Emotionally readers feel for the character because it is a huge struggle for people who can are diving further into the depths but can’t do anything about it. Also, on lines 10-11 while the character is thinking, “and creak across my soul with the same boots of lead, again” her insanity took
This is the scene in where Phaedra can no longer control her emotions. Her emotions become too overpowering. She fantasizes her love for Hippolytus. She is beyond desperate. She transitions from being moderately stable to extremely unstable.
Parker exposes obsession and gives the work a voice by revealing the deep feelings of a woman experiencing an infatuation. The language use and tone help keep a high-paced unstable feeling throughout the story. Point of view focuses on the thoughts and agitations of the crazed woman. The woman repeats the short hopeless phrase "Please, God" numerous times and usually follows it with frantic condemning or pathetic begging. The obsessive woman uses aggressive and almost violent language toward the telephone and even the man she adores.
Except that forgiveness is hardly the word.”(2761) She try to push this problem behind so that she would not have face the chaos of her marriage. “Charting the failure of communication and later decline of love.” (Janina Nordius) Matthew and Susan’s relationship begins to slowly deteriorate as lies and deceit plies in their marriage. These are all factors that gives to Susan’s aspiration for solitude, so that she can get away from all the tension and hassles. Susan’s pursuit for peacefulness and isolation is driving her mad since she is always surrounded by overwhelming commotion. Mrs. Parkes, the housekeeper, is constantly asking for Susan’s approval for everything that she does.
She wants to be independent but is terrified of it. Through making comments like "it's getting so you can hardly be socialable anymore, and how are you supposed to meet people if you can't trust them even that basic amount?" Through this statement you can tell she desires ... ... middle of paper ... ...nd her fear and feeling of powerlessness. We are able to recount memories of times that we felt the same way, whic gives the story meaning and depth. This is also why the author has her speaking in monologue form.
This showing her discomfort about speaking about to, and her reluctance to do so as well. Yet she continues to tell David regardless her internal struggles and anxiety on doing it. Then when her anxiety is peaking more and rising the author chose to use more complex sentences, which gave them more rushed feels. This also giving the reader a way to feel her worries as their own. In David’s response to Pellys confession he uses more aggressive and colorful language.
It is always the same shape, only very numerous. And it is like a woman stooping down and creeping about behind that pattern. I don’t like it a bit. I wonder—I begin to think—I wish John would take me away from here!” (476). Here, Gilman exposes that the narrator is anxious to confront her condition because, she knows she is not well.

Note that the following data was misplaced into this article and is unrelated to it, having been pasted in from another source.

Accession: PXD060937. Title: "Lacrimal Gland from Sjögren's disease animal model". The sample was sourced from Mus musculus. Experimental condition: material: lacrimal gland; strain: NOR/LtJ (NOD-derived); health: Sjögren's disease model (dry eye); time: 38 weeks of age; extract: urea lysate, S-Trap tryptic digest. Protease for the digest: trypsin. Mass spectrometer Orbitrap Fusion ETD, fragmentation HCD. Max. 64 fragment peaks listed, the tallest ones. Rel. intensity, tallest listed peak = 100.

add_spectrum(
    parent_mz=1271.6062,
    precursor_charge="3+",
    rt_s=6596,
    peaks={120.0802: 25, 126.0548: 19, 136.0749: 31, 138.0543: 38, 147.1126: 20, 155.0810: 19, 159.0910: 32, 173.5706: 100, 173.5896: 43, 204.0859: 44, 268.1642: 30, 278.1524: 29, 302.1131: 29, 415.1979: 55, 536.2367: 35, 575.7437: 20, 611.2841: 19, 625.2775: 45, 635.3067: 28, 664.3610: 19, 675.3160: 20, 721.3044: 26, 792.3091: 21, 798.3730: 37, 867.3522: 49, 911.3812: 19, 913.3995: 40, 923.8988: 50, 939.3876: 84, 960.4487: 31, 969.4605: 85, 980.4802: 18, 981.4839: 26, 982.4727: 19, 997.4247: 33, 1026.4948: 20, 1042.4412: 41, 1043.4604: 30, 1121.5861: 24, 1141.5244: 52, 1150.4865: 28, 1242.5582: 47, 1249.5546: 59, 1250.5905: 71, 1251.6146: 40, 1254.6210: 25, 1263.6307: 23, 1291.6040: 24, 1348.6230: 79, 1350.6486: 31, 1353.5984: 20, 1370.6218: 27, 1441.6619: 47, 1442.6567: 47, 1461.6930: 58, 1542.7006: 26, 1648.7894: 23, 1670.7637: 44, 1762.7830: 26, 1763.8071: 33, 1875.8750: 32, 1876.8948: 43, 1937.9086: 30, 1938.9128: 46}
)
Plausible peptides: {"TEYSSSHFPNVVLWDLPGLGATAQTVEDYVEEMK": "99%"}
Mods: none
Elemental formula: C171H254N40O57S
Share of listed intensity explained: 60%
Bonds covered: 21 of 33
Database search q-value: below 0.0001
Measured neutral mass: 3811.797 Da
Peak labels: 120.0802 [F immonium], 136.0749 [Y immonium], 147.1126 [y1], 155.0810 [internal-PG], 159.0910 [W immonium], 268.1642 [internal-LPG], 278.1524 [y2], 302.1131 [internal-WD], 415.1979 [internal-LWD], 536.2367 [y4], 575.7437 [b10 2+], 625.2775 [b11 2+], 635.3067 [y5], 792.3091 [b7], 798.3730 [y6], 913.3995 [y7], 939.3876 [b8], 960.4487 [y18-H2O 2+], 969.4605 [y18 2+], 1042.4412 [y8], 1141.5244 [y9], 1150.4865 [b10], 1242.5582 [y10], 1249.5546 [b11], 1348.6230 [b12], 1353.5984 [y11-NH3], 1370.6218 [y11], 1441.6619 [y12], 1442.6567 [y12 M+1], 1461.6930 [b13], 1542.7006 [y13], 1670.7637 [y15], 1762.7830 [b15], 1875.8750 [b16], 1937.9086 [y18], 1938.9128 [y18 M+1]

He specifically says “The governess's ‘seeing’—moral and mental-physical—is what we are made... to ponder, to question… it is an imagination incapable of perceiving ambiguity, only capable of admitting one view and excluding the other.” As a whole, he points out how obsession drives the story from the selfless woman we know from the beginning of the book to the dangerous one we see at the end of the story. This is somewhat shadowed as the governess tries to defend her actions, but it is obvious how she becomes fed up with emotion and fear. It is this fear that changes everything and causes everything to fall apart. However, it is evident that it is all a part of the governess’s head, and through this she is driven by a sense of
As the play goes on, we see that however much she tries to help the two lovers with their relationship, she is too shallow to understand the pure, true love that they share. This, ultimately distances her from Juliet to the point where Juliet feels that she can no longer trust her lifetime friend, and carries her burden on her own. It is normally the Nurse who talks rubbish that doesn’t make sense, but in Act 3 Scene 2, it is the other way round. It’s Juliet who is talking nonsense, beginning the scene with a long speech, with lots of metaphors, and long-winded language, asking the gods to make the night come quicker so that she can be with Romeo. M... ... middle of paper ... ...Shakespeare.
Hay’s "Rapunzel" begins as a true worshiper, and finds her plight to be too disconcerting to communicate even to her Creator. So, she devolves into her own imaginings with groans so deep that only her soul can commune at this level. Prayer turns to song, song turns to fantasy, and in her heart, fantasy reveals tragic reality. Her only true hope is found in first heart cry: "Oh, God..."